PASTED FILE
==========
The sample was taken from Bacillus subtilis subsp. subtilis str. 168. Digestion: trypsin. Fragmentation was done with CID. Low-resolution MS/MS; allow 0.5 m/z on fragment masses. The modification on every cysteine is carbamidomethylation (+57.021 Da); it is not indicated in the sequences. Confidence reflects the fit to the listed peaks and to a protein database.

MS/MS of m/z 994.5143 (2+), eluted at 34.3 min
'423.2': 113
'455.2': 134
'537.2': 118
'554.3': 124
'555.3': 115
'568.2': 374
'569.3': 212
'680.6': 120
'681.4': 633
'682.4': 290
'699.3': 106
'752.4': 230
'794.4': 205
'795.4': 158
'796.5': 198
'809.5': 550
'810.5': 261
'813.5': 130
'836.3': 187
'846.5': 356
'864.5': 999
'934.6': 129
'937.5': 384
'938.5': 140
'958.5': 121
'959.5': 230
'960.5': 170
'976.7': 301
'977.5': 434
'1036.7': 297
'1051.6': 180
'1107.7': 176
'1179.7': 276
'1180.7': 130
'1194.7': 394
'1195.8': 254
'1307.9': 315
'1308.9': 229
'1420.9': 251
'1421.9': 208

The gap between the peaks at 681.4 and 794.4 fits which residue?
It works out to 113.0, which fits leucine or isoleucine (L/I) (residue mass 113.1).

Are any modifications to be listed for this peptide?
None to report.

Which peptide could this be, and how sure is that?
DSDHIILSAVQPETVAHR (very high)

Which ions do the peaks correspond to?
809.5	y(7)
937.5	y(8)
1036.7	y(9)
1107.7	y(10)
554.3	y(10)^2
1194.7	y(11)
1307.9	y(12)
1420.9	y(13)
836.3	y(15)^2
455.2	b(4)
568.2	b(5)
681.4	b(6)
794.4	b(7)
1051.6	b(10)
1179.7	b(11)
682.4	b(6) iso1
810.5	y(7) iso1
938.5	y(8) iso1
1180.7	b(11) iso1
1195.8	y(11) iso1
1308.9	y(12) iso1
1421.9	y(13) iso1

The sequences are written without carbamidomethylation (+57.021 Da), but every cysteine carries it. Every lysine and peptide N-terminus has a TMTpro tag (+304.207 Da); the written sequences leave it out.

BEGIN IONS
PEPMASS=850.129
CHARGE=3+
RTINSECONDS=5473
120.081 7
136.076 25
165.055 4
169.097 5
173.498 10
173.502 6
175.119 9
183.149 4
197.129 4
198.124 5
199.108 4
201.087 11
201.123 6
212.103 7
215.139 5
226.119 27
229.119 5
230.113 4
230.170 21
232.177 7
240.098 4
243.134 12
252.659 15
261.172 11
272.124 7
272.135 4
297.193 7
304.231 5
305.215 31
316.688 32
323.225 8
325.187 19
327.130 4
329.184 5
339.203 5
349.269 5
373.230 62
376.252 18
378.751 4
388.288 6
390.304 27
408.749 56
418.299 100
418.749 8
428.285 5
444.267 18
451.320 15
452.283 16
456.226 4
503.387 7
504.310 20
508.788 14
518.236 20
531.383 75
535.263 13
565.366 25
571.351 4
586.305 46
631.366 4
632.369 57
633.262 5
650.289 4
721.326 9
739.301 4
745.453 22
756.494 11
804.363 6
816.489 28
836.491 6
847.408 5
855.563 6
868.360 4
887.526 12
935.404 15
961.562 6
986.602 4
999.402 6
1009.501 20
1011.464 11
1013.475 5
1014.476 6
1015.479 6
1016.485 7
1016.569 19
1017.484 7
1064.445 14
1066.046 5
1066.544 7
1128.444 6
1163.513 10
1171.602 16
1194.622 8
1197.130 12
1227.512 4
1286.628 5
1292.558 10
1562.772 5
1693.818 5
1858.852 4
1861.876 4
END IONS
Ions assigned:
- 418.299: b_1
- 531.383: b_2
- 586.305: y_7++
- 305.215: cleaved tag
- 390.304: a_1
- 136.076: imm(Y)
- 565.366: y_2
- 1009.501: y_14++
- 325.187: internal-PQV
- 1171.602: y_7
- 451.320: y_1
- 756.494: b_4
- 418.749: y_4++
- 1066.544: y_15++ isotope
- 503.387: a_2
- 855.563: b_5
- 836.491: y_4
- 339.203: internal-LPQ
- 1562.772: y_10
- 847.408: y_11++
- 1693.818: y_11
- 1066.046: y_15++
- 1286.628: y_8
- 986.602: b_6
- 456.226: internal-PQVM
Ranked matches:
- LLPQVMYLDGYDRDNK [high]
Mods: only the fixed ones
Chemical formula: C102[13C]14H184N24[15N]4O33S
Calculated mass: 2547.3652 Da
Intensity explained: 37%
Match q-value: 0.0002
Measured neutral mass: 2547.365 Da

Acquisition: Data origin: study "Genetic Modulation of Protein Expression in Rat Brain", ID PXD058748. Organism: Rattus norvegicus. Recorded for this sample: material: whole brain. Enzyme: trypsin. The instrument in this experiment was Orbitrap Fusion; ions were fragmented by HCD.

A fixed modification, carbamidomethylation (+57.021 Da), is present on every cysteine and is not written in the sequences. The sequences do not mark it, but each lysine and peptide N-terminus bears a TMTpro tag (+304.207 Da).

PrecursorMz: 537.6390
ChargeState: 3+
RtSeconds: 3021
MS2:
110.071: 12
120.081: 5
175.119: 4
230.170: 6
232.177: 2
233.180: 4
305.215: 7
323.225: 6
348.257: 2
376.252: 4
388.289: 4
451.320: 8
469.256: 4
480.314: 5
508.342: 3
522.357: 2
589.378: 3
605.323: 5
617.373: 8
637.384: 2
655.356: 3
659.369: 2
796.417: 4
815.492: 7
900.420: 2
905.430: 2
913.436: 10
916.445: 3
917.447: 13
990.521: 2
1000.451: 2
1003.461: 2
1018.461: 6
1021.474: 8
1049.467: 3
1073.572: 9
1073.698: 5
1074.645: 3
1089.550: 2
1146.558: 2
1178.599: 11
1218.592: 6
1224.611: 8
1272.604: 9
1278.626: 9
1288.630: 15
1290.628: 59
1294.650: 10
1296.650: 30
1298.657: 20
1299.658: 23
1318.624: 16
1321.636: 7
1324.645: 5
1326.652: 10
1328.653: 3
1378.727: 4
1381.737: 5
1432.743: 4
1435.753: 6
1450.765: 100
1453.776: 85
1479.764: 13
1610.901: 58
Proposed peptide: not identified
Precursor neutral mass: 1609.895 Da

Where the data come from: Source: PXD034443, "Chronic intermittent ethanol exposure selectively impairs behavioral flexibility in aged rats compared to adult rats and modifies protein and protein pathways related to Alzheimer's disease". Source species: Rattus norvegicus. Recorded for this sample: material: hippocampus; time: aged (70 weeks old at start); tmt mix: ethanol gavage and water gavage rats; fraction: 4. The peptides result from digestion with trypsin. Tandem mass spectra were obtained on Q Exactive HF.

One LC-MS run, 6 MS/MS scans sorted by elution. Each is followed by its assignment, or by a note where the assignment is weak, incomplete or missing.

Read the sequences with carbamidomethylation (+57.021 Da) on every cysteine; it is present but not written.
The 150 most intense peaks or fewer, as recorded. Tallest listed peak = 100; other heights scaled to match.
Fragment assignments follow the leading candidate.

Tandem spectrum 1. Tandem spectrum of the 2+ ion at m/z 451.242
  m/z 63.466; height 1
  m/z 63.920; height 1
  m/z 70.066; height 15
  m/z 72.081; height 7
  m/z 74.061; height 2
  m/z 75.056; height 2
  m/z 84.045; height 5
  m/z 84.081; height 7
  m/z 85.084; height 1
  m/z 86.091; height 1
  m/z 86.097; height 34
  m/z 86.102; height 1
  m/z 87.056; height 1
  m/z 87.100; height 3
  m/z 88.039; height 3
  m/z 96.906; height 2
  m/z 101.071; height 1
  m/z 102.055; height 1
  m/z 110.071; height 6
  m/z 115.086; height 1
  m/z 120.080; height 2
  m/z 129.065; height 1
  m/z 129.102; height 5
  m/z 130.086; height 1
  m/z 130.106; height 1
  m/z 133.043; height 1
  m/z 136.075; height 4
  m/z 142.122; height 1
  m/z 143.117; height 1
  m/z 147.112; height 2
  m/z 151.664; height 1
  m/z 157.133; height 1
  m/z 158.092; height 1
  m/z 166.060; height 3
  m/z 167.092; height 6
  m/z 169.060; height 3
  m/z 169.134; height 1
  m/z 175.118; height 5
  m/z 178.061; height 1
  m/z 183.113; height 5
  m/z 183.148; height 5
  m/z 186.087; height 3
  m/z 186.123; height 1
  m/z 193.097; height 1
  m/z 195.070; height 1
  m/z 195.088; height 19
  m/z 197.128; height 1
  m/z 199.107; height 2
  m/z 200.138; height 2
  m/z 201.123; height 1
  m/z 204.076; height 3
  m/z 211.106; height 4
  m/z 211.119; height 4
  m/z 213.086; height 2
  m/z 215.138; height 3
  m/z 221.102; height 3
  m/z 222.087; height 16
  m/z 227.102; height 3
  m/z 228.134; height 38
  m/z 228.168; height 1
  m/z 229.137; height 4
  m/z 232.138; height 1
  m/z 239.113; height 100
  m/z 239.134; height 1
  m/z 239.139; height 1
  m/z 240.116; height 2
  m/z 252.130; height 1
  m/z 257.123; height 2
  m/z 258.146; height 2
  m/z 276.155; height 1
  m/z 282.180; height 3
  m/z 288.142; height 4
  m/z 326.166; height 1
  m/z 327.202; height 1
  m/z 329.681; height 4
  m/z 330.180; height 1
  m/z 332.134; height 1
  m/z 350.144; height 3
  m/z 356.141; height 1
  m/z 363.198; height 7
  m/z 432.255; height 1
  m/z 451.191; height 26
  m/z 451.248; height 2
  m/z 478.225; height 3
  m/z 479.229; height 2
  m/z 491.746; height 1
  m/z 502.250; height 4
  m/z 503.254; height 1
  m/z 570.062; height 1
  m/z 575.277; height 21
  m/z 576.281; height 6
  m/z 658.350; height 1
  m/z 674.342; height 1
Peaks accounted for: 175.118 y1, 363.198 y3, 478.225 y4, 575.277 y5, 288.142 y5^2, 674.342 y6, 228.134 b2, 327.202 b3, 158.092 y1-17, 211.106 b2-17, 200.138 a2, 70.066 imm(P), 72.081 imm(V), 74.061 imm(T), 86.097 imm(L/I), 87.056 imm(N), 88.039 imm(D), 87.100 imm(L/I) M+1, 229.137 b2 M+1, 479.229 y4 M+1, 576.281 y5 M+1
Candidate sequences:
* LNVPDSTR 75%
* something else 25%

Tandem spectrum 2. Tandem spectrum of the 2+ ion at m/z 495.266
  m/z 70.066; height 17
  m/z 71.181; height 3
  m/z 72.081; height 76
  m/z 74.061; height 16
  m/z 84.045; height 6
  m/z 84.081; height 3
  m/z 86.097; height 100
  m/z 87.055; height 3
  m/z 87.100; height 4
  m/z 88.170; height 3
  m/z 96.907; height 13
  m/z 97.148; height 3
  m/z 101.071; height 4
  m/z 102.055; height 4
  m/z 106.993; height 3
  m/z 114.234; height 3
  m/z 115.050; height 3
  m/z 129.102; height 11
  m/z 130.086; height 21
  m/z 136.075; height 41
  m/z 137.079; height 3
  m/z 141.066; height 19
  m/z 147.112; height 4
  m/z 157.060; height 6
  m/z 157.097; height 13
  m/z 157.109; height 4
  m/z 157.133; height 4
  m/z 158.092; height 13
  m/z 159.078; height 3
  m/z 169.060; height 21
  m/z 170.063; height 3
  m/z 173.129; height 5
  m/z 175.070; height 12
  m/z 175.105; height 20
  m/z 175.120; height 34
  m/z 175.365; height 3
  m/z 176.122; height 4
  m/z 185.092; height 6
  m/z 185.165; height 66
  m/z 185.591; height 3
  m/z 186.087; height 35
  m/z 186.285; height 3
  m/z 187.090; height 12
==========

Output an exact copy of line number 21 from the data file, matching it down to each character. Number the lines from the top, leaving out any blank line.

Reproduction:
'836.3': 187